Inside The A-Bomb Bazaar

Evidence mounts that Pakistani scientists sold nuclear know-how to a triad of rogue nations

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Dapper Pakistani scientist Abdul Qadeer Khan was always a man with a mission--even if it was long shrouded in obscurity. Some 30 years ago, he allegedly stole blueprints for enriching uranium from the top-secret Dutch lab where he worked. For decades, his team in Pakistan labored behind heavily guarded walls to produce enough of the fuel to make A-bombs. In 1998 he watched proudly as Pakistan detonated its first nuclear devices beneath the scorched desert hills of Baluchistan, shocking an unsuspecting world. A public hero at last to exultant countrymen, he was hailed throughout the Muslim world as the "father of the Islamic Bomb."

Now Khan is earning new renown as the godfather of nuclear proliferation, a dangerous salesman who helped bring the Bomb within closer reach of other eager powers. Since Iran and Libya were exposed in recent months as nuclear-weapon owners in the making, Khan and more than six other scientists who worked with him, plus an undisclosed number of Pakistani diplomats and intelligence agents posted abroad, have been under investigation in Islamabad for sharing the playbook of atomic weapons with those states, well-placed foreign intelligence sources tell TIME. Khan has long been suspected of orchestrating Pakistan's nukes-for-missiles swap with North Korea, and his name even appeared in a 1990 letter from a Dubai middleman to Saddam Hussein offering to sell Iraq the scientist's nuclear know-how.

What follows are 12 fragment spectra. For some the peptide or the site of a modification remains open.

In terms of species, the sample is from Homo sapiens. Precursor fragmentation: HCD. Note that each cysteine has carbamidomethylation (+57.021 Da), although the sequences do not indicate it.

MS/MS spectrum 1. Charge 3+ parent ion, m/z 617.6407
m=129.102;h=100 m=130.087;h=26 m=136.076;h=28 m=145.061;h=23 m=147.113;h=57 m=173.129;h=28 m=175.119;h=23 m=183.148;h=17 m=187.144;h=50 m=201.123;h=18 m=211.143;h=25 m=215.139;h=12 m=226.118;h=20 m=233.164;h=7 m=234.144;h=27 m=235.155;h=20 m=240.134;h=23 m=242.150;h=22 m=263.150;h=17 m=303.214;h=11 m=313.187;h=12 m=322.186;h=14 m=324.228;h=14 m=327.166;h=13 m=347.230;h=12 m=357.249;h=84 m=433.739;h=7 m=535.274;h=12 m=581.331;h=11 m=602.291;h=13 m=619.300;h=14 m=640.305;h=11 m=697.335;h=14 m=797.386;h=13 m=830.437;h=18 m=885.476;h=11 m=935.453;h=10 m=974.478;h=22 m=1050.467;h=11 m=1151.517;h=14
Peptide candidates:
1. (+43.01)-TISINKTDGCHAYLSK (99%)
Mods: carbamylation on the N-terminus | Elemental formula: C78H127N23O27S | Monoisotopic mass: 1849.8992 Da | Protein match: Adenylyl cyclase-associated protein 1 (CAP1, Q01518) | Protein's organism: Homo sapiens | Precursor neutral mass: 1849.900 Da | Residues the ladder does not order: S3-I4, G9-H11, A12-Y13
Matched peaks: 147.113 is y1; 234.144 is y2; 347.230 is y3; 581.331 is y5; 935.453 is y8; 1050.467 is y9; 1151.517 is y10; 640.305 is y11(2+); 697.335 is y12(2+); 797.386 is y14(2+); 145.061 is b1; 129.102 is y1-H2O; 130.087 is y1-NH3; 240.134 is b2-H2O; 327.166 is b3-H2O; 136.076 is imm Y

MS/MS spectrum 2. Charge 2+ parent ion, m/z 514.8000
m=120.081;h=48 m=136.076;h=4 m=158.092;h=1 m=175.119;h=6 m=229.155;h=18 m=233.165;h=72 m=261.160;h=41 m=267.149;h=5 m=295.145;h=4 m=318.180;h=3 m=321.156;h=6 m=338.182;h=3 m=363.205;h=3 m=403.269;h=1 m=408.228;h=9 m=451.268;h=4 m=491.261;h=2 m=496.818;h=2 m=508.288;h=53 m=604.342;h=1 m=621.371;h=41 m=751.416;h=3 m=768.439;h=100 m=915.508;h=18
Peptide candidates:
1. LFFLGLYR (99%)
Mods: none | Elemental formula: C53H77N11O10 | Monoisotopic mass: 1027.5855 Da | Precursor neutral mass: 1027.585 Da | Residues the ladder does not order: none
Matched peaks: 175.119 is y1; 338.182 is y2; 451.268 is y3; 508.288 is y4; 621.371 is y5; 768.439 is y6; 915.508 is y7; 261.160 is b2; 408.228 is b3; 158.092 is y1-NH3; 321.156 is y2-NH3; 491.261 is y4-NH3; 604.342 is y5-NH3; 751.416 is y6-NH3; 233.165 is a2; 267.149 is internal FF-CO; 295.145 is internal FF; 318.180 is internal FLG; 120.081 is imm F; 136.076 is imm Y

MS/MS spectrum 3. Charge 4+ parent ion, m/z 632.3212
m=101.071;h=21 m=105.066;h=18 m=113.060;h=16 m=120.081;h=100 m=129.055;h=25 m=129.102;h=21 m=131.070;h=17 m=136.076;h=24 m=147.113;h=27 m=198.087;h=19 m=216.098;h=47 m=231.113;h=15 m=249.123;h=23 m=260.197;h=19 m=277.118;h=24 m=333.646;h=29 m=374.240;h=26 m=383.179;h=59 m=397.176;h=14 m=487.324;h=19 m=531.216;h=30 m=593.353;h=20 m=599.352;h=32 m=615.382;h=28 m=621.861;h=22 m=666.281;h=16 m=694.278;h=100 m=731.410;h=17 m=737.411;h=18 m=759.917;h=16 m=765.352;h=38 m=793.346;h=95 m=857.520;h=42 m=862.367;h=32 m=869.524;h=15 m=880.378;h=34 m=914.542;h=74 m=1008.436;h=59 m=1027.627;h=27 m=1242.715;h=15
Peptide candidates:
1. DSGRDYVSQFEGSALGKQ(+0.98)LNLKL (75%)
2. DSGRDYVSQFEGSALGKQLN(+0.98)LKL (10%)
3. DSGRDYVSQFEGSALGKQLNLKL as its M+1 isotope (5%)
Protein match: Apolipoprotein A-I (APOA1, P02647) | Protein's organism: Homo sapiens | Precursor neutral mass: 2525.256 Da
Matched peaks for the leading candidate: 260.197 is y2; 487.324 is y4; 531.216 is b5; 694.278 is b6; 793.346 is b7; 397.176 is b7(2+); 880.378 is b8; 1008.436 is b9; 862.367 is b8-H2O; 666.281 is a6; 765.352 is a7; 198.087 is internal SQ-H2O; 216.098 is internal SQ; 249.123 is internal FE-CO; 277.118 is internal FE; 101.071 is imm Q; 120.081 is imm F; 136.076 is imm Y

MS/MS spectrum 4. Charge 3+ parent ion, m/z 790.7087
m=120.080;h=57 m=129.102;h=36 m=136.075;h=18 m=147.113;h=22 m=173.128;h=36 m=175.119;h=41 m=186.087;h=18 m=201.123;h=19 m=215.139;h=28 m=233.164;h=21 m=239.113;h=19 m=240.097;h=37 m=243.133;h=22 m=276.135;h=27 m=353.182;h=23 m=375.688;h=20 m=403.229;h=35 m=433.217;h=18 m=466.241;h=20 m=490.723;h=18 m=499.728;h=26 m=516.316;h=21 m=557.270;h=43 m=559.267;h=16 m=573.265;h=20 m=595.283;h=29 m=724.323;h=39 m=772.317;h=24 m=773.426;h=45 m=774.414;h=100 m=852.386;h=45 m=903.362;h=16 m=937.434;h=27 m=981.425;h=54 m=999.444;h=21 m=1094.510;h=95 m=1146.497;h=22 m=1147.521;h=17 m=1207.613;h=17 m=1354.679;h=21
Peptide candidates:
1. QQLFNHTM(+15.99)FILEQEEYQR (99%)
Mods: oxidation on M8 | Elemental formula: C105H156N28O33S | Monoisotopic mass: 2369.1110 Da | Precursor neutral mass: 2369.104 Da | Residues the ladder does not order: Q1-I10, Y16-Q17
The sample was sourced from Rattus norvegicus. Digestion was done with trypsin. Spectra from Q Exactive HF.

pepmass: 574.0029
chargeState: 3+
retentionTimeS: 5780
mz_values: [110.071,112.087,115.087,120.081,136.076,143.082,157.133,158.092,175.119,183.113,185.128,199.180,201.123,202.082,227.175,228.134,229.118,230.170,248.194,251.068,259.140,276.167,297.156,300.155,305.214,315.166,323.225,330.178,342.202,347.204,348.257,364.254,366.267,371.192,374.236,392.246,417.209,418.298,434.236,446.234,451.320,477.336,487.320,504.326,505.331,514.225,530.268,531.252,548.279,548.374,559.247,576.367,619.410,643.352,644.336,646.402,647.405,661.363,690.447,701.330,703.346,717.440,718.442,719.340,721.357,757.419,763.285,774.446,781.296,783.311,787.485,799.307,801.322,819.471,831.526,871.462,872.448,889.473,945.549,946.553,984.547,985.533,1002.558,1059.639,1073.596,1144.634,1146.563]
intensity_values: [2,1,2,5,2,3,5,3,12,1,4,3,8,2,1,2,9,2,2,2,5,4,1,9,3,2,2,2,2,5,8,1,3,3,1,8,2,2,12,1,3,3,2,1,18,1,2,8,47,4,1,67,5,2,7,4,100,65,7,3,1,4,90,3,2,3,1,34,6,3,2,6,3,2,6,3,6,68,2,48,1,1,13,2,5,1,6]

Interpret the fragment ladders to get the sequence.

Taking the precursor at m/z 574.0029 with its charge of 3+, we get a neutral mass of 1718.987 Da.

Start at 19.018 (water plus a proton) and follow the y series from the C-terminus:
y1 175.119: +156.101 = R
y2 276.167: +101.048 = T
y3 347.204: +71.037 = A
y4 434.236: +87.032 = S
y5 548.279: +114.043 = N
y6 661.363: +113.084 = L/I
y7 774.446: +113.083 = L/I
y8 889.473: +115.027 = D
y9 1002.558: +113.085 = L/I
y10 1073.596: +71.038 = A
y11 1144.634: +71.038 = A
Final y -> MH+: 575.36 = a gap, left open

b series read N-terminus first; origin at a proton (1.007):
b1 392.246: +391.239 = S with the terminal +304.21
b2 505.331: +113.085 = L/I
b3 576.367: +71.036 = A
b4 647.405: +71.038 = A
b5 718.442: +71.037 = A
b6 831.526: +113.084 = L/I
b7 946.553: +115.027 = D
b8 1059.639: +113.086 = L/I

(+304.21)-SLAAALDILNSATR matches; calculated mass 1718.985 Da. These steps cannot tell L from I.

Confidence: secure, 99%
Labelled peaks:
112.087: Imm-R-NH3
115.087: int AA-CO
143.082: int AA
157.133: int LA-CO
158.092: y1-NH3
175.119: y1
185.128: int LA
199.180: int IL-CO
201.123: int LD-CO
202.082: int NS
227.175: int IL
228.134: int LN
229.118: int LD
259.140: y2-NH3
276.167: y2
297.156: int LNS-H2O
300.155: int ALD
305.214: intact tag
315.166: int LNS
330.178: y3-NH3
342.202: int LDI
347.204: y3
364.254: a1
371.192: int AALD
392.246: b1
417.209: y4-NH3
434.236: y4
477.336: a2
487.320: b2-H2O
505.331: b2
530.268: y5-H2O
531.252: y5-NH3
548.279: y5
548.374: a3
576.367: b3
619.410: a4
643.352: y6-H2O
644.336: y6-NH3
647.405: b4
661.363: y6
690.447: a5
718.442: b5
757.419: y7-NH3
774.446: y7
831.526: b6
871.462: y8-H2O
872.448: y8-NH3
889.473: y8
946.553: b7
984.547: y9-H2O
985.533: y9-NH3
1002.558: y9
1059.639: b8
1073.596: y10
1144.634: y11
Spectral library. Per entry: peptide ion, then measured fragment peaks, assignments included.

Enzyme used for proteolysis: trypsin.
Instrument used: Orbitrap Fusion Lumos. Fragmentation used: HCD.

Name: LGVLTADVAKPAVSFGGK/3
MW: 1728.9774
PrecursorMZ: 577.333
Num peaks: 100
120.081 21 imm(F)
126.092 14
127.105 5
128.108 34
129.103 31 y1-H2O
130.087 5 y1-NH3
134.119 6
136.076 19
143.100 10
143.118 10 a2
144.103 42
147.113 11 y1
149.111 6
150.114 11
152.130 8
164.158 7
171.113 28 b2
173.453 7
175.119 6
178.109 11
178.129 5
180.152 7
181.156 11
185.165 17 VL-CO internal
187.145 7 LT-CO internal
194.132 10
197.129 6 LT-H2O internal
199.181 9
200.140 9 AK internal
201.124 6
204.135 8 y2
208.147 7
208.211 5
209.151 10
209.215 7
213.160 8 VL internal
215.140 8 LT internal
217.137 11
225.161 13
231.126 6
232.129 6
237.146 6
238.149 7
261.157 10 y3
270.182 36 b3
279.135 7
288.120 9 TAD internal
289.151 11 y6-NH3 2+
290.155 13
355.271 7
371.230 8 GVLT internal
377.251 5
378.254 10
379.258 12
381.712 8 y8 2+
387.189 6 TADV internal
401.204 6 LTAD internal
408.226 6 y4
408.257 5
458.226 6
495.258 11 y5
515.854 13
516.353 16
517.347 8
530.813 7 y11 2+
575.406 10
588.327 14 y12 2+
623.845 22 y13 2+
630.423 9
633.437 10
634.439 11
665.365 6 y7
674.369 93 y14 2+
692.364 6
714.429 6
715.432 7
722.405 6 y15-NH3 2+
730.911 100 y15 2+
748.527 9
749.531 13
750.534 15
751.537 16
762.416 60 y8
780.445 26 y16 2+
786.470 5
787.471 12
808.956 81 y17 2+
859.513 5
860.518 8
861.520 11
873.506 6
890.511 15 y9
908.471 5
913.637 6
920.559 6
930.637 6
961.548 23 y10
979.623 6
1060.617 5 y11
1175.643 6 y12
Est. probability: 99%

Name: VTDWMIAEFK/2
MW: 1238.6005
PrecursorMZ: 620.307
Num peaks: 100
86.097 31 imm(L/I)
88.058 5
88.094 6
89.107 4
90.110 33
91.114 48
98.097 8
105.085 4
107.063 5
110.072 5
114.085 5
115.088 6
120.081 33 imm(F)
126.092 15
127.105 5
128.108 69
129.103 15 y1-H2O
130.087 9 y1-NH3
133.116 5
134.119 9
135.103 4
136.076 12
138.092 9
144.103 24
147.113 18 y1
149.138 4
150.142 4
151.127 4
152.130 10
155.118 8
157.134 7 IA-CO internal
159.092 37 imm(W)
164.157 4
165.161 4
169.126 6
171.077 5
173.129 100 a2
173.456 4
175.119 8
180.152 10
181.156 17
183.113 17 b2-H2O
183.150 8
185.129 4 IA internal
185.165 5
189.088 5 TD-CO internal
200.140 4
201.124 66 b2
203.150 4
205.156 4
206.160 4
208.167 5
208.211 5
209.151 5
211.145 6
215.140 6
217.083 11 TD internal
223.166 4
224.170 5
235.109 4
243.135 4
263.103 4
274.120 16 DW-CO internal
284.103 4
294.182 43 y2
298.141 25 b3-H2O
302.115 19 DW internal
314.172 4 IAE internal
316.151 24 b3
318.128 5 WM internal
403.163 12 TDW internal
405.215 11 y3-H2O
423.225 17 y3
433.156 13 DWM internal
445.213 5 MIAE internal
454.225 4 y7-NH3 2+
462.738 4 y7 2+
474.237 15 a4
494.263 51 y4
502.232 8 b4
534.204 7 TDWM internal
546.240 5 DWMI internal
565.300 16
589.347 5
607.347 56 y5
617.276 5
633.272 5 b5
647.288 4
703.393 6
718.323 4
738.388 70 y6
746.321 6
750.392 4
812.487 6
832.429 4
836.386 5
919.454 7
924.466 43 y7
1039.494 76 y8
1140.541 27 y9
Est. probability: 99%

U.S. intelligence officers have joined the Pakistani probe, hoping it will provide clues to unmask and stamp out clandestine nuclear-procurement networks. The one Khan pioneered for Pakistan is considered a model for would-be Bomb builders. "I've always thought that A.Q. Khan's Rolodex is the most important thing of all in giving people advice on how to put all the pieces together," says Robert Oakley, former U.S. ambassador to Pakistan. Washington is worried that someone might barter away Pakistan's nuclear secrets to terrorists.

One question no one involved wants to address is whether Khan and his colleagues operated on their own or at the behest of the Pakistani government. President Pervez Musharraf, who under pressure from Washington sacked Khan as head of nuclear-weapons development in early 2001, insists that his four-year-old government has never dabbled in nuclear trade--whatever past regimes might have done. It's possible that Khan & Co. or the military and intelligence officers who long supported such deals acted independently. "I think that during his administration there was a lot going on," said Jay Rockefeller, the top Democrat on the Senate Intelligence Committee, declining to give details. Investigators in Islamabad tell TIME that a handful of scientists now being interrogated were selling the nation's nuclear secrets for their own profit or for ideological reasons. Those investigators absolve the government and steer clear of fingering Khan as the ringleader. Eager to keep Musharraf in power and a partner in the war on terrorism, the Bush Administration also tiptoes around the issue of Pakistan's official role. Yet some proliferation experts in the U.S. doubt that rogue scientists and their cronies in the security services could have arranged such supersecret, high-level deals without government approval.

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